Outside of one mother confiscating her son’s national letter of intent, Signing Day was relatively quiet. But Maryland coach Randy Edsall had and interesting (and somewhat scary) story to tell about recruiting four-star defensive back Will Likely. Likely, from Belle Glade, Fla., signed with the Terps this afternoon.
Specifically, Edsall was on a recruiting trip with Terps assistant Brian Stewart. Here’s a portion of the story, which involved calling 911 and getting chased by a shady pickup truck. You can read the full account HERE. It’s pretty wild.
“So we’re driving up this road and it’s leading us toward Pahokee and I said ‘Brian, I’ve been down here. I’m just telling you, where we’re going isn’t where we want to be going.’ We keep driving and he says ‘The GPS says it’s right up here in a couple miles.’ I said ‘OK, I’m just telling you, this isn’t the right way.’
“All it is is sugar cane fields. There’s no lights. It’s dark. It’s 7, 8 o’clock at night. It’s in December. I’m like ‘This isn’t right.’ There’s a railroad track there and alll the sudden there’s this development and there’s probably 10 houses. It’s like ‘OK, here it is.’ Take a left. Take a right. There’s a church and some nice homes there. You go down and take another left and he says ‘It’s on this street.’
“It’s so dark out you can’t even see the numbers on the houses and he’s going real, real slow. I said ‘Brian, I’m telling you, this is not right, you know?’ So he gets on the phone — true story — and he says ‘Will, is your address this?’ ‘Yeah.’ ‘Well, we’re here. Which one is your house?’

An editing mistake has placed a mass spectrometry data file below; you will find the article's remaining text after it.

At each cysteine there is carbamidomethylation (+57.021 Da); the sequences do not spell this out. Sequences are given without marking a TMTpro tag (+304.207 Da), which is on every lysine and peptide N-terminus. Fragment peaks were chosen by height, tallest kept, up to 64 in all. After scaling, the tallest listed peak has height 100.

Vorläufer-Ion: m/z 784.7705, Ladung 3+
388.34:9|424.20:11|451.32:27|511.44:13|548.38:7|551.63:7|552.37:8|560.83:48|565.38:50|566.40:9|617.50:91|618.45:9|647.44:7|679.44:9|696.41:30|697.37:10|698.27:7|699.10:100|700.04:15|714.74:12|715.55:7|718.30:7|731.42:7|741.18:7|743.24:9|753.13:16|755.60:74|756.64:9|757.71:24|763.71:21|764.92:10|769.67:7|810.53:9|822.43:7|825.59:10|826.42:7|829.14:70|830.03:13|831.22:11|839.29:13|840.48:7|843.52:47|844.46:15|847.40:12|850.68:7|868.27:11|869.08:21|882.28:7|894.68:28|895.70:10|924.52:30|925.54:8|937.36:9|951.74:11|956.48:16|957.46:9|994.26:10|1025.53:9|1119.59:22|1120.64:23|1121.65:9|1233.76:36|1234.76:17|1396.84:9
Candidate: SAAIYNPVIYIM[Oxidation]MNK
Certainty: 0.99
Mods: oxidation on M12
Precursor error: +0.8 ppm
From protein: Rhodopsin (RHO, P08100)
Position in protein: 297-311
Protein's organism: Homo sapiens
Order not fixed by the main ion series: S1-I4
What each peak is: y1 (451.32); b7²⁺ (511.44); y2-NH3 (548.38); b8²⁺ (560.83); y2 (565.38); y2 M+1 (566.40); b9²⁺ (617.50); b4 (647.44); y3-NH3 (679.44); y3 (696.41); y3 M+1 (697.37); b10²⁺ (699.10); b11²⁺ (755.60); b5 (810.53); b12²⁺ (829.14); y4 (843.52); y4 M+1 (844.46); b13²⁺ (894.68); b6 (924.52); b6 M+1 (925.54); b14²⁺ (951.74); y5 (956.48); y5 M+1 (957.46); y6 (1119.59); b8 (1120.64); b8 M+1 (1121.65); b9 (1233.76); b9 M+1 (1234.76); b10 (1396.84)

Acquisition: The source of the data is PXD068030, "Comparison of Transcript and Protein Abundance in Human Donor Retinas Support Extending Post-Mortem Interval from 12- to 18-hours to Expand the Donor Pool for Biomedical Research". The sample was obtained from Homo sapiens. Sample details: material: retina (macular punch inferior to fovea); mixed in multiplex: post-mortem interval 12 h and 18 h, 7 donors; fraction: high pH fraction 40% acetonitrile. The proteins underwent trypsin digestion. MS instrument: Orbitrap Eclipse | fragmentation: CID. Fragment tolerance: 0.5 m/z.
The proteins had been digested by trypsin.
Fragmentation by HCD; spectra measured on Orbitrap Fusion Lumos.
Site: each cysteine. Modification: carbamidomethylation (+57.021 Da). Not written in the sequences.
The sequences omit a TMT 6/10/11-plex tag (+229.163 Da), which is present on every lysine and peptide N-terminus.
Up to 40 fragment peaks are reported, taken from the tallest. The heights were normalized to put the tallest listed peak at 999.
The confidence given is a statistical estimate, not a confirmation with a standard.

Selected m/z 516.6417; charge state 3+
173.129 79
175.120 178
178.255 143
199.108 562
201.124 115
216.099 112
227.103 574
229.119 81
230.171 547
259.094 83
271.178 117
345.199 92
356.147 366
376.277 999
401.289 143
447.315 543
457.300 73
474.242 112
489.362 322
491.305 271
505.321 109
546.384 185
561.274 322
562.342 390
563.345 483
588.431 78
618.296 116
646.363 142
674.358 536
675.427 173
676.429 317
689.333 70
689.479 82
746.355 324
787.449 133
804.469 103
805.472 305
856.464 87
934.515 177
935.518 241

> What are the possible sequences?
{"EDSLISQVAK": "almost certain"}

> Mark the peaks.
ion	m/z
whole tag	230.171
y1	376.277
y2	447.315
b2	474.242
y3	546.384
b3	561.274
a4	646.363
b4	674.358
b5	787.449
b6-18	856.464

“We’re looking and sitting there for probably five, seven minutes and he said ‘It’s not there,’ so we start to go. We’re going to take a left and here comes a pickup truck in this development and they’re staring at us like ‘What the heck are you guys doing in here?’ Then we have a car that comes up behind us and I said ‘Brian, I think we ought to get out of here.’
“We go and take a left and the next thing you know, we have both of them on our bumper in this little development as we get out on thus highway. Brian says ‘Randy, hold on.’ So we come flying out of this development and take a right. The pickup truck tries to rear-end us. The other one tries to go outside of us. He says ‘Call 911.’
“I’m calling 911 and I’m getting on the phone and I say ‘I’m the head coach of the University of Maryland, I’m out here. I know where we’re at. We’re getting chased. I didn’t do anything. We need a police officer to come out here and make sure nothing happens.’ We drive two and a half, three miles with these people chasing us and finally we get to this light and Brian outran them a little bit and get to the light and took a right and they stopped following us.”